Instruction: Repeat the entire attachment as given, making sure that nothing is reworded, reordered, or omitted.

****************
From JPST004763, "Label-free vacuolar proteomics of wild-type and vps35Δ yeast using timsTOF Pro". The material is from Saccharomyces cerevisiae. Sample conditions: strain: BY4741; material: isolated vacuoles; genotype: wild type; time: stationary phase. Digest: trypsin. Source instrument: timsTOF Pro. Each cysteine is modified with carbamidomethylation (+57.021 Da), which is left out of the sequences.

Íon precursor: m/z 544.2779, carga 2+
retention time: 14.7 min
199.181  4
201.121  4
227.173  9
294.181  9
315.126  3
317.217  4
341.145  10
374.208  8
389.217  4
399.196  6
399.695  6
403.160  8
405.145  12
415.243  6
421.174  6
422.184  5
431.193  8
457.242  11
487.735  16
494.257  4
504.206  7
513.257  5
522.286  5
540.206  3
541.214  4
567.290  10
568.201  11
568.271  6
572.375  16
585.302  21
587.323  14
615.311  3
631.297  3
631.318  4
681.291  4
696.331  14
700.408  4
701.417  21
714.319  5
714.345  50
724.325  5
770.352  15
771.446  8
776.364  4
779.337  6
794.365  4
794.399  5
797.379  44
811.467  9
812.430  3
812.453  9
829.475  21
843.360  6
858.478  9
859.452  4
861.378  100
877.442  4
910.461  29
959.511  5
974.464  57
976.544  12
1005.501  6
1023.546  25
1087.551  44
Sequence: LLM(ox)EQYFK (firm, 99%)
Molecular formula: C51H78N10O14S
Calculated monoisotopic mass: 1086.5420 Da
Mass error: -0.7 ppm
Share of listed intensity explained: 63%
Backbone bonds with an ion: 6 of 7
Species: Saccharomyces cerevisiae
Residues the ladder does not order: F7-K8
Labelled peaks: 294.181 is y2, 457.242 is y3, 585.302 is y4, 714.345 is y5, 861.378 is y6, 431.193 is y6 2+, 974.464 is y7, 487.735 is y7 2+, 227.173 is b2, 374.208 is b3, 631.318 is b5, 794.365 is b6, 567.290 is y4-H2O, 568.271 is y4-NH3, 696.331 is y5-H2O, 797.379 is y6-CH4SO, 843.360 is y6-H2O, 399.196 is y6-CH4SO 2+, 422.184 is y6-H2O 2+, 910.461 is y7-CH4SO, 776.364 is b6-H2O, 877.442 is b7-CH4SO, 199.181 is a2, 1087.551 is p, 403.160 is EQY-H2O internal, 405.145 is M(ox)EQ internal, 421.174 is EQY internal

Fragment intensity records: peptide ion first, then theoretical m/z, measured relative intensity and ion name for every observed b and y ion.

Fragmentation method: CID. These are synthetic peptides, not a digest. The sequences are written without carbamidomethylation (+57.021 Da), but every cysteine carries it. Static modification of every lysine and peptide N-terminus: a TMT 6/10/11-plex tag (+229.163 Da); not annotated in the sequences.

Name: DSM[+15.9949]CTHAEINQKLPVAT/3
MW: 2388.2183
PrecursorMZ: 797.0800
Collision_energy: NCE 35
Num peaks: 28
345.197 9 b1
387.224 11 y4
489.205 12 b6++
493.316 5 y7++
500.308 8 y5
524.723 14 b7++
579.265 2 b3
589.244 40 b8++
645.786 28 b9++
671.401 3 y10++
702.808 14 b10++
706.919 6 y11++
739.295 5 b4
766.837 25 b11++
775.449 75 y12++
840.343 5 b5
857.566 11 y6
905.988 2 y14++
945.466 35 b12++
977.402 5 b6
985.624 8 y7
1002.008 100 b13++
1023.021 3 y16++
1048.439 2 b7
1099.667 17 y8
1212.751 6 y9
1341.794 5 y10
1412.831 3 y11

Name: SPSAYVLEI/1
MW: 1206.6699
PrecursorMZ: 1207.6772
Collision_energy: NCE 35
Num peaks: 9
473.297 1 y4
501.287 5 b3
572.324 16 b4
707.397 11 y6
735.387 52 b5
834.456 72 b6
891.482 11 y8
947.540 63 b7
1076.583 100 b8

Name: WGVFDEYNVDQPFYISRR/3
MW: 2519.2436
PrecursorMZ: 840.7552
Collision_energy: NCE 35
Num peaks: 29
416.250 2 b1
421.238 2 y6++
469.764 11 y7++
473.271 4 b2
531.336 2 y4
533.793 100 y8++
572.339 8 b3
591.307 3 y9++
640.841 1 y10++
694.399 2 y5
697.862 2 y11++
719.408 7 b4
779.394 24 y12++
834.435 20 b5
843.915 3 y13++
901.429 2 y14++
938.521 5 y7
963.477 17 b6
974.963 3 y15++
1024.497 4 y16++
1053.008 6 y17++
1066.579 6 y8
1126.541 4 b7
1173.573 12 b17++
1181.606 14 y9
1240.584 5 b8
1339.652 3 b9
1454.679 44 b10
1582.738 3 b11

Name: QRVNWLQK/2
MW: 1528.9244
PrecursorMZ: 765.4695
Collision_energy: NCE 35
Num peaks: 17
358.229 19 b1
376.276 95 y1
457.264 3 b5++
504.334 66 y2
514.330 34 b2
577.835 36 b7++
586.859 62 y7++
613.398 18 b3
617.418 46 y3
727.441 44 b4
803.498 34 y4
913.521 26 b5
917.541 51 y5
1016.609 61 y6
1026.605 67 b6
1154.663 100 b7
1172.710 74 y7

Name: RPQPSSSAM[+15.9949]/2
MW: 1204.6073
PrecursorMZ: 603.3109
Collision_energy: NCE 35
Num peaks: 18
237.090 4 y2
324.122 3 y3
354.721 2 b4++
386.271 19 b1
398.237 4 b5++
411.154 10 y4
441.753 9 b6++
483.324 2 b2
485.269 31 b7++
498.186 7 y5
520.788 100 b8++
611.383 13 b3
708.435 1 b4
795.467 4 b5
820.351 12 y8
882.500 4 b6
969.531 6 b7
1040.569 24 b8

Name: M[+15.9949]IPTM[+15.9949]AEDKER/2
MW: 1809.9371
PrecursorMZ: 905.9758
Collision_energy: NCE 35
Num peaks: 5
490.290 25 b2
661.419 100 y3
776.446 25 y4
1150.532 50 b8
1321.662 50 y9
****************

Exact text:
From JPST004763, "Label-free vacuolar proteomics of wild-type and vps35Δ yeast using timsTOF Pro". The material is from Saccharomyces cerevisiae. Sample conditions: strain: BY4741; material: isolated vacuoles; genotype: wild type; time: stationary phase. Digest: trypsin. Source instrument: timsTOF Pro. Each cysteine is modified with carbamidomethylation (+57.021 Da), which is left out of the sequences.

Íon precursor: m/z 544.2779, carga 2+
retention time: 14.7 min
199.181  4
201.121  4
227.173  9
294.181  9
315.126  3
317.217  4
341.145  10
374.208  8
389.217  4
399.196  6
399.695  6
403.160  8
405.145  12
415.243  6
421.174  6
422.184  5
431.193  8
457.242  11
487.735  16
494.257  4
504.206  7
513.257  5
522.286  5
540.206  3
541.214  4
567.290  10
568.201  11
568.271  6
572.375  16
585.302  21
587.323  14
615.311  3
631.297  3
631.318  4
681.291  4
696.331  14
700.408  4
701.417  21
714.319  5
714.345  50
724.325  5
770.352  15
771.446  8
776.364  4
779.337  6
794.365  4
794.399  5
797.379  44
811.467  9
812.430  3
812.453  9
829.475  21
843.360  6
858.478  9
859.452  4
861.378  100
877.442  4
910.461  29
959.511  5
974.464  57
976.544  12
1005.501  6
1023.546  25
1087.551  44
Sequence: LLM(ox)EQYFK (firm, 99%)
Molecular formula: C51H78N10O14S
Calculated monoisotopic mass: 1086.5420 Da
Mass error: -0.7 ppm
Share of listed intensity explained: 63%
Backbone bonds with an ion: 6 of 7
Species: Saccharomyces cerevisiae
Residues the ladder does not order: F7-K8
Labelled peaks: 294.181 is y2, 457.242 is y3, 585.302 is y4, 714.345 is y5, 861.378 is y6, 431.193 is y6 2+, 974.464 is y7, 487.735 is y7 2+, 227.173 is b2, 374.208 is b3, 631.318 is b5, 794.365 is b6, 567.290 is y4-H2O, 568.271 is y4-NH3, 696.331 is y5-H2O, 797.379 is y6-CH4SO, 843.360 is y6-H2O, 399.196 is y6-CH4SO 2+, 422.184 is y6-H2O 2+, 910.461 is y7-CH4SO, 776.364 is b6-H2O, 877.442 is b7-CH4SO, 199.181 is a2, 1087.551 is p, 403.160 is EQY-H2O internal, 405.145 is M(ox)EQ internal, 421.174 is EQY internal

Fragment intensity records: peptide ion first, then theoretical m/z, measured relative intensity and ion name for every observed b and y ion.

Fragmentation method: CID. These are synthetic peptides, not a digest. The sequences are written without carbamidomethylation (+57.021 Da), but every cysteine carries it. Static modification of every lysine and peptide N-terminus: a TMT 6/10/11-plex tag (+229.163 Da); not annotated in the sequences.

Name: DSM[+15.9949]CTHAEINQKLPVAT/3
MW: 2388.2183
PrecursorMZ: 797.0800
Collision_energy: NCE 35
Num peaks: 28
345.197 9 b1
387.224 11 y4
489.205 12 b6++
493.316 5 y7++
500.308 8 y5
524.723 14 b7++
579.265 2 b3
589.244 40 b8++
645.786 28 b9++
671.401 3 y10++
702.808 14 b10++
706.919 6 y11++
739.295 5 b4
766.837 25 b11++
775.449 75 y12++
840.343 5 b5
857.566 11 y6
905.988 2 y14++
945.466 35 b12++
977.402 5 b6
985.624 8 y7
1002.008 100 b13++
1023.021 3 y16++
1048.439 2 b7
1099.667 17 y8
1212.751 6 y9
1341.794 5 y10
1412.831 3 y11

Name: SPSAYVLEI/1
MW: 1206.6699
PrecursorMZ: 1207.6772
Collision_energy: NCE 35
Num peaks: 9
473.297 1 y4
501.287 5 b3
572.324 16 b4
707.397 11 y6
735.387 52 b5
834.456 72 b6
891.482 11 y8
947.540 63 b7
1076.583 100 b8

Name: WGVFDEYNVDQPFYISRR/3
MW: 2519.2436
PrecursorMZ: 840.7552
Collision_energy: NCE 35
Num peaks: 29
416.250 2 b1
421.238 2 y6++
469.764 11 y7++
473.271 4 b2
531.336 2 y4
533.793 100 y8++
572.339 8 b3
591.307 3 y9++
640.841 1 y10++
694.399 2 y5
697.862 2 y11++
719.408 7 b4
779.394 24 y12++
834.435 20 b5
843.915 3 y13++
901.429 2 y14++
938.521 5 y7
963.477 17 b6
974.963 3 y15++
1024.497 4 y16++
1053.008 6 y17++
1066.579 6 y8
1126.541 4 b7
1173.573 12 b17++
1181.606 14 y9
1240.584 5 b8
1339.652 3 b9
1454.679 44 b10
1582.738 3 b11

Name: QRVNWLQK/2
MW: 1528.9244
PrecursorMZ: 765.4695
Collision_energy: NCE 35
Num peaks: 17
358.229 19 b1
376.276 95 y1
457.264 3 b5++
504.334 66 y2
514.330 34 b2
577.835 36 b7++
586.859 62 y7++
613.398 18 b3
617.418 46 y3
727.441 44 b4
803.498 34 y4
913.521 26 b5
917.541 51 y5
1016.609 61 y6
1026.605 67 b6
1154.663 100 b7
1172.710 74 y7

Name: RPQPSSSAM[+15.9949]/2
MW: 1204.6073
PrecursorMZ: 603.3109
Collision_energy: NCE 35
Num peaks: 18
237.090 4 y2
324.122 3 y3
354.721 2 b4++
386.271 19 b1
398.237 4 b5++
411.154 10 y4
441.753 9 b6++
483.324 2 b2
485.269 31 b7++
498.186 7 y5
520.788 100 b8++
611.383 13 b3
708.435 1 b4
795.467 4 b5
820.351 12 y8
882.500 4 b6
969.531 6 b7
1040.569 24 b8

Name: M[+15.9949]IPTM[+15.9949]AEDKER/2
MW: 1809.9371
PrecursorMZ: 905.9758
Collision_energy: NCE 35
Num peaks: 5
490.290 25 b2
661.419 100 y3
776.446 25 y4
1150.532 50 b8
1321.662 50 y9